So remembering what I said about goals if you just want to have cute kittens or if you want to make fast money then cat breeding is not for you. If you love the breed and want to breed to better the breed and to show then read on..
      You should start by looking at cat associations in your state and then attending some shows. A good way to get started is by showing a desexed pet cat (even a domestic in the companion section) and get to know people. Then you will meet some breeders, make some friends and open some doors to get a breeding cat. You will also be more likely to get a mentor who can show you the ropes and help you get registered etc
      Which is the next point. To breed you need to join an association and buy a registered breeding cat then have the papers transferred into your name in your association. You cannot breed from a cat unless it has a registered pedigree and is listed as a breeding cat ie entire male or female. You need to ask the breeder up front if you can have the cat for breeding. If it has no papers at all it may be from a backyard breeder and if you then breed from it you will be a back yard breeder too.
      So have a good think and then think about if its something you are passionate about and if so start looking at the associations in your state. In WA I recommend Cats United WA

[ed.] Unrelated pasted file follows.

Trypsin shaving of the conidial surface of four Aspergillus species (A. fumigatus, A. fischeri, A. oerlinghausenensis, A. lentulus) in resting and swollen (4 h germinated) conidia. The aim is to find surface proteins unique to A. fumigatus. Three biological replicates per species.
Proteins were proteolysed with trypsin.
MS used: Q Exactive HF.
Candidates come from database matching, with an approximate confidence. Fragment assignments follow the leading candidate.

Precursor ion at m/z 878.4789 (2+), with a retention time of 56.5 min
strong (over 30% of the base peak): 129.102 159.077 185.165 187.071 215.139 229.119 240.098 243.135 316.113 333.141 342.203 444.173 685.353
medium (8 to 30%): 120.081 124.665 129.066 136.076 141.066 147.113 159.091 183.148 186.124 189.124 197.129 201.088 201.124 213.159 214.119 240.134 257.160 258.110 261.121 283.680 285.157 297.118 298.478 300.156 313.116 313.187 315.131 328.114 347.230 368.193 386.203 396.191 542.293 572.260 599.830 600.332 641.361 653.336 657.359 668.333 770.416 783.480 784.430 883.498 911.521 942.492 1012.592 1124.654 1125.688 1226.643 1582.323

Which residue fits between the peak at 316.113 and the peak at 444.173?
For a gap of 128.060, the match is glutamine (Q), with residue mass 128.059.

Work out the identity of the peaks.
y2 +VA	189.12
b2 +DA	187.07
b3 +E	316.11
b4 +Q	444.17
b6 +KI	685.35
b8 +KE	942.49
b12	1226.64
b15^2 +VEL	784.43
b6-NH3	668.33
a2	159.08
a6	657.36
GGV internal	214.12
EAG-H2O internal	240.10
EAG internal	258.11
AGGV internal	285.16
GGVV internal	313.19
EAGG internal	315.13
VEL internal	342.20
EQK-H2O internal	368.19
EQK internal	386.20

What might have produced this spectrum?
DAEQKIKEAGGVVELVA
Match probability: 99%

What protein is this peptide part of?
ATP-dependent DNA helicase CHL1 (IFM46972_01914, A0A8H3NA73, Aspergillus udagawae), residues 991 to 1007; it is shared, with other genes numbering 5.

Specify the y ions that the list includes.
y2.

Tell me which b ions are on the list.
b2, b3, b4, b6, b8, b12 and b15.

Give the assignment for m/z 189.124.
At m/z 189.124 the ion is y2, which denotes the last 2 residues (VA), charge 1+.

best wishes
      Pamela – Cuddleton British Shorthairs

  2. Hi there and thank you for this information. I realise this article is a year old but I was hoping you may be able to offer some advice. I bought a purebred British Shorthair kitten 3 days ago from a pet store. The kitten did not come with papers to prove her pedigree! They say they can not provide these papers and they can’t even provide details of the breeder, but they assure me they are reputable. I had my heart set on showing and potentially breeding my baby one day, but I suppose without papers and using a kitten specifically registered for this purpose, I am unable to do so? Would a DNA test help? Also, if showing, would she need to be shown as a domestic? Many thanks!

    1. Sorry but the kitten you bought can never be verified as a pedigree british shorthair. There is no dna test that identifies a cat breed and no registry that would accept it if there was unfortunately. I am very sad that the kitten is not desexed. That is how bsck yard money making breeders get cats to exploit. Desex your kitty and yes, in Australia and lots of other countries you can show them in the pet cat classes. Enjoy your new baby.